Most of Cauchy existence theorems for a differential equation

\begin{equation}

\textbf{x}^\prime = \textbf{f}(t,\textbf{x})

\end{equation} where \(t\) is a real variable and \(\textbf{x}\) a vector on a real vectorial space \(E\) are valid when \(E\) is of finite dimension or a Banach space. This is however not true for the Peano existence theorem. Continue reading A continuous differential equation with no solution

# Wikipedia Counterexample definition

Want to know more about **counterexample** definition? Look at Wikipedia.

# An empty intersection of nested closed convex subsets in a Banach space

We consider a decreasing sequence \((C_n)_{n \in \mathbb{N}}\) of *non empty closed convex subsets of a Banach space* \(E\).

If the convex subsets are closed balls, their intersection is not empty. To see this let \(x_n\) be the center and \(r_n > 0\) the radius of the ball \(C_n\). For \(0 \leq n < m\) we have \(\Vert x_m-x_n\Vert \leq r_n – r_m\) which proves that \((x_n)_{n \in \mathbb{N}}\) is a Cauchy sequence. As the space \(E\) is Banach, \((x_n)_{n \in \mathbb{N}}\) converges to a limit \(x\) and \(x \in \bigcap_{n=0}^{+\infty} C_n\). Continue reading An empty intersection of nested closed convex subsets in a Banach space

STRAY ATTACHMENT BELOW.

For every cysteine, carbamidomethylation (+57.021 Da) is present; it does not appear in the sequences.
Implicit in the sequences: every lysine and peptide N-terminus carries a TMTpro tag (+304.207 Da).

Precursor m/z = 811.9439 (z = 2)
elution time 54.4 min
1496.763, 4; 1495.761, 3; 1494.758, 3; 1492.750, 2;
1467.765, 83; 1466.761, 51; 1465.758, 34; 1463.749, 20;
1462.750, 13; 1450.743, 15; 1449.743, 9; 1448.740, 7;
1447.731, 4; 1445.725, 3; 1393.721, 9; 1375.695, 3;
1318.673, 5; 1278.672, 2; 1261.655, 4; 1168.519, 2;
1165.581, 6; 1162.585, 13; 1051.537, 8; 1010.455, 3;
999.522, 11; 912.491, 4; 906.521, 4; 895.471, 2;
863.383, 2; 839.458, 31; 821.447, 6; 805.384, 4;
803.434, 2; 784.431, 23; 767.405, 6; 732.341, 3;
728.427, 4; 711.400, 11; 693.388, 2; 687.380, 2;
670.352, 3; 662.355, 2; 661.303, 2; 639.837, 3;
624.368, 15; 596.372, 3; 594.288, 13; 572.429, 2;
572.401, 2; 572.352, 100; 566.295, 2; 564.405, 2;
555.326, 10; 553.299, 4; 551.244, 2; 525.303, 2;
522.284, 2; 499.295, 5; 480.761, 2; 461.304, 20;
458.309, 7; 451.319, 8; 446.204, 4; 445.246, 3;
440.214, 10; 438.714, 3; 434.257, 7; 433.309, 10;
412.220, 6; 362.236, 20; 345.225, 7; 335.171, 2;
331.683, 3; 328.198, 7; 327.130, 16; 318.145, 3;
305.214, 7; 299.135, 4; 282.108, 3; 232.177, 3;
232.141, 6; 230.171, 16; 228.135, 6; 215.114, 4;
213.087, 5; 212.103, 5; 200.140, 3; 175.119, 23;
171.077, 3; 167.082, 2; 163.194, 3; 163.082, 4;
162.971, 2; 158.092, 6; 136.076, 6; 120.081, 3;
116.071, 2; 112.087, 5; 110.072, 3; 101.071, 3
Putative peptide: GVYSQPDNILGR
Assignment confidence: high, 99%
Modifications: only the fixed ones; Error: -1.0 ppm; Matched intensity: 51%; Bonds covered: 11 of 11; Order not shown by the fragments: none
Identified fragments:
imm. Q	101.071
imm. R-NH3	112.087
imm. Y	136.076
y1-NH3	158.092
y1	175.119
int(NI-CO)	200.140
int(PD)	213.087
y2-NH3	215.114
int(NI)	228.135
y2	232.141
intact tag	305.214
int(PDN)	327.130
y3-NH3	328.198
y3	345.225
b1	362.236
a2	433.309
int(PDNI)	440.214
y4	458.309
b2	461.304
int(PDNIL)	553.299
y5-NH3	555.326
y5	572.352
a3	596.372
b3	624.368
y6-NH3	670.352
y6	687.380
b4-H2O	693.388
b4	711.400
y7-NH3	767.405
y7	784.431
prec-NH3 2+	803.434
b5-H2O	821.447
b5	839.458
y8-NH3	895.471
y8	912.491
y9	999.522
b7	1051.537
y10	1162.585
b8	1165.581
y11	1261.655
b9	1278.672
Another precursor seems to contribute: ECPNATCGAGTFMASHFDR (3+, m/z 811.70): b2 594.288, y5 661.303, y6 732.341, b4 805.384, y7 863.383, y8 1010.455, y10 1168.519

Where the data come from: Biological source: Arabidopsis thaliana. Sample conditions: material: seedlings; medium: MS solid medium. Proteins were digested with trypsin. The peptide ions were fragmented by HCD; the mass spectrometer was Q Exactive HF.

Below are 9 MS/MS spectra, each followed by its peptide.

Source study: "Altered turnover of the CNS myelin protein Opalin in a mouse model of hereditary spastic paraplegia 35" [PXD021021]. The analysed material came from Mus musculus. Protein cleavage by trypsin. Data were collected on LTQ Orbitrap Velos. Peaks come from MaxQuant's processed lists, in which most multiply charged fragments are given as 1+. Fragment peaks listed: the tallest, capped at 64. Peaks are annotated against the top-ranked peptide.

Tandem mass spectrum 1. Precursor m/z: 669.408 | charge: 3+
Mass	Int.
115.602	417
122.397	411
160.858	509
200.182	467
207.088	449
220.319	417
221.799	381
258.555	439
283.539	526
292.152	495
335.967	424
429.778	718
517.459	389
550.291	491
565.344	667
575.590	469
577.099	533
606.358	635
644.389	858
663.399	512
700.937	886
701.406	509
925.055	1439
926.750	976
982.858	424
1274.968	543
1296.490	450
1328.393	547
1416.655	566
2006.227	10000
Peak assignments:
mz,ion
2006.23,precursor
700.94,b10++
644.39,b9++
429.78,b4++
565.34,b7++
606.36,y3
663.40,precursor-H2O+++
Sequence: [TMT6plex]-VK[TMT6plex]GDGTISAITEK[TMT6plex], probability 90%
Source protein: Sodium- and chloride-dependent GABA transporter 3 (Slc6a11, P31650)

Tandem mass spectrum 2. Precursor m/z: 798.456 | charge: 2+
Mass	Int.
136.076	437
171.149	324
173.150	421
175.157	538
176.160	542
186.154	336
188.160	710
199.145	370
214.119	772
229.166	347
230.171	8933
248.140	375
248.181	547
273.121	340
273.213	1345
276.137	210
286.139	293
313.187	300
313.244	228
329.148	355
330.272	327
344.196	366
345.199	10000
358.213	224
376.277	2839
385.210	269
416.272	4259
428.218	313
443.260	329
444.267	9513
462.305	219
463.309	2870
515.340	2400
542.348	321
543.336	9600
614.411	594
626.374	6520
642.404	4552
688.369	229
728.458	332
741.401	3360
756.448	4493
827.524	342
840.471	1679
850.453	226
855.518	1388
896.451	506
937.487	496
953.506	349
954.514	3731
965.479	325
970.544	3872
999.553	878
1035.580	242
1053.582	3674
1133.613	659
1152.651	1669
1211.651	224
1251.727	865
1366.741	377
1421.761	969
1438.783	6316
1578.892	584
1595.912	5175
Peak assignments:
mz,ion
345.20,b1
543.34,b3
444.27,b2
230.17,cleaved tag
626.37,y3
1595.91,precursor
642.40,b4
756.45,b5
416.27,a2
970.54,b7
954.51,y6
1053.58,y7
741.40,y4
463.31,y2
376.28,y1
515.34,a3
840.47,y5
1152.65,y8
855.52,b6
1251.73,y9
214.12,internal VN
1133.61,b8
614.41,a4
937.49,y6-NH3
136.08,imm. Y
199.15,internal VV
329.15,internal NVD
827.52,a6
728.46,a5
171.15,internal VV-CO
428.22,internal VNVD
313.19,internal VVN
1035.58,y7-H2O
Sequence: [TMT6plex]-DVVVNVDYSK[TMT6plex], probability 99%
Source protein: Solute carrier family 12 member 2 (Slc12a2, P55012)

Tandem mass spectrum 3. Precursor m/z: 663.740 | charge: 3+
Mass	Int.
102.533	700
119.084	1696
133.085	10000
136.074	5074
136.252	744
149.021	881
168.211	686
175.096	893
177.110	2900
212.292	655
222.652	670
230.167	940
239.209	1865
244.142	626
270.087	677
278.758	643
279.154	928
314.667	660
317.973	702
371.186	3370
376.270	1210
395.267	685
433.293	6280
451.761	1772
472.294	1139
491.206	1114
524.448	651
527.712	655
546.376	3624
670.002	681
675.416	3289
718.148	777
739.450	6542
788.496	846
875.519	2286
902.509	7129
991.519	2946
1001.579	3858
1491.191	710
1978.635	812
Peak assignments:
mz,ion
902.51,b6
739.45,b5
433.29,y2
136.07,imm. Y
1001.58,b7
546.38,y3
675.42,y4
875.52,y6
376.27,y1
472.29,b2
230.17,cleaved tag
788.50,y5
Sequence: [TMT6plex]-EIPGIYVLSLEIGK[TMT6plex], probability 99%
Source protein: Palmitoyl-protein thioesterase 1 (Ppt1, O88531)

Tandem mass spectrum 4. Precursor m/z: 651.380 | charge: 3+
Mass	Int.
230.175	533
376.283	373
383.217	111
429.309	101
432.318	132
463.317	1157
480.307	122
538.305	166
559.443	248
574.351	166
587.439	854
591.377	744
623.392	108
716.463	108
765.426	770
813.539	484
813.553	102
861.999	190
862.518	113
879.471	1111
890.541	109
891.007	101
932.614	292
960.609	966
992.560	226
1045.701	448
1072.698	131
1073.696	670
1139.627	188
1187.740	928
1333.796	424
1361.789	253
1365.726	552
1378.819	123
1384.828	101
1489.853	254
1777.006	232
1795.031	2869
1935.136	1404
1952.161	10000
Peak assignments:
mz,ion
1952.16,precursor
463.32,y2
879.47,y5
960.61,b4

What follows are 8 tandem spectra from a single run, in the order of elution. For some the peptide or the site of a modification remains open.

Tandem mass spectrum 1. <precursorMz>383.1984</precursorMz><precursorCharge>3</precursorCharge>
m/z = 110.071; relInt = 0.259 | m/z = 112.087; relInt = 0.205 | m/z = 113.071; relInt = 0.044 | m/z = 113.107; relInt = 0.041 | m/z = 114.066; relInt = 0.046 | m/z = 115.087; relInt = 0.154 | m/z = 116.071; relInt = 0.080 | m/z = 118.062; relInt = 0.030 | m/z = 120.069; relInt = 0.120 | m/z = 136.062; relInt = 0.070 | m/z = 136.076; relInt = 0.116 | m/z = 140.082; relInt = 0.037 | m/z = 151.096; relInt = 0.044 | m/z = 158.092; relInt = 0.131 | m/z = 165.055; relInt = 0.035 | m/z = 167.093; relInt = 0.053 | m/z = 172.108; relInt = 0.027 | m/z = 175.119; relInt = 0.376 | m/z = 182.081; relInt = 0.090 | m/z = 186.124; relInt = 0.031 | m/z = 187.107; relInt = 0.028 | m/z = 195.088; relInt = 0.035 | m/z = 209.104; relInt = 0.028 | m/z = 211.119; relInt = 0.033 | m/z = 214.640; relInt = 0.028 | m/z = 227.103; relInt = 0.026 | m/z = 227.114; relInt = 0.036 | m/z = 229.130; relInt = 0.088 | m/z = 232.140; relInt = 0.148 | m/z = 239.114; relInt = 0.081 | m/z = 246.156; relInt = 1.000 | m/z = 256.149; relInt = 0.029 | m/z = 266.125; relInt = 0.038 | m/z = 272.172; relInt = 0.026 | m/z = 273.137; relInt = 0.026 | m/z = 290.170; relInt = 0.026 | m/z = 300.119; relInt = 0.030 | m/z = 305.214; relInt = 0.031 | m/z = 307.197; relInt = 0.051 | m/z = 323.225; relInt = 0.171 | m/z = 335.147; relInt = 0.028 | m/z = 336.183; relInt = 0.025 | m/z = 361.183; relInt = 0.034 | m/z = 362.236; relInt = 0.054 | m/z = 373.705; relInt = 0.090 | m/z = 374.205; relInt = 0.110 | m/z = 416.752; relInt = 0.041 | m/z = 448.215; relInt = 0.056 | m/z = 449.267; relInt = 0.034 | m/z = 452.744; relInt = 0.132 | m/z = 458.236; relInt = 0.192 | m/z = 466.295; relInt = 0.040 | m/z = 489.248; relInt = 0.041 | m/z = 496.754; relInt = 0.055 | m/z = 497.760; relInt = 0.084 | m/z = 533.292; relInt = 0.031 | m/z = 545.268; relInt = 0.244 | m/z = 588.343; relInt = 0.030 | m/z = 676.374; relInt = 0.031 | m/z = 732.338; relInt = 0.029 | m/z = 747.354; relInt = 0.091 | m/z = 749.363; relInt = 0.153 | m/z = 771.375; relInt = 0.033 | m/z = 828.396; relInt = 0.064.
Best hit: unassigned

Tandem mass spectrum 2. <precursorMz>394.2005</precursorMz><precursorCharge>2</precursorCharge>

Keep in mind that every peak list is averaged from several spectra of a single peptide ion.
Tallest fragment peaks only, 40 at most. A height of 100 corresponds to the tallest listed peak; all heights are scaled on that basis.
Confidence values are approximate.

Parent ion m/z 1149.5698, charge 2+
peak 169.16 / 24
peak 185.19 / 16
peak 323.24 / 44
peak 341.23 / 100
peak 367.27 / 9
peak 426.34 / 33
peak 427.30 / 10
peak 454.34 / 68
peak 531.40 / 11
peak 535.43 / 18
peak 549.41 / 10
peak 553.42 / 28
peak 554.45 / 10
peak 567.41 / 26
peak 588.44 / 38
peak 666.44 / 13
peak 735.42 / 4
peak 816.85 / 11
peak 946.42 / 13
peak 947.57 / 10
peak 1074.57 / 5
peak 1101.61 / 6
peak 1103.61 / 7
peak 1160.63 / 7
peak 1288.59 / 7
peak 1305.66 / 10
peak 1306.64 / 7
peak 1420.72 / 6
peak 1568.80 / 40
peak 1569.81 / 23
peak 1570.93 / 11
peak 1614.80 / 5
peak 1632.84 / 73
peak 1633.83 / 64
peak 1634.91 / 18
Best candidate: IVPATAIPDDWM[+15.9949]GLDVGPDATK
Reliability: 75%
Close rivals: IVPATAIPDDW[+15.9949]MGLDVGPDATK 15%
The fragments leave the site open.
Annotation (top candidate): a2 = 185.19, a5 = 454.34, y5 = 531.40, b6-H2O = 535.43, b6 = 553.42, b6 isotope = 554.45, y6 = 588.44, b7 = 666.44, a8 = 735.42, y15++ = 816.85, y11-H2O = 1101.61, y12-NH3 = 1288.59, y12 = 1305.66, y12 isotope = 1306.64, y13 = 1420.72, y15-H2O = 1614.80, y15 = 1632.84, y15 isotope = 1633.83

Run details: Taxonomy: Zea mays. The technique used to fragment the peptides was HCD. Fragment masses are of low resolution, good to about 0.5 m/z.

# A nowhere continuous function

This is a strange function!

One example is the **Dirichlet function** \(1_{\mathbb{Q}}\).

\(1_{\mathbb{Q}}(x)=1\) if \(x \in \mathbb{Q}\) and

\(1_{\mathbb{Q}}(x)=0\) if \(x \in \mathbb{R} \setminus \mathbb{Q}\).

\(1_{\mathbb{Q}}\) is everywhere discontinuous because \(\mathbb{Q}\) is everywhere dense in \(\mathbb{R}\).

The function \(x \mapsto x \cdot 1_{\mathbb{Q}}(x)\) is continuous in \(0\) and discontinuous elsewhere.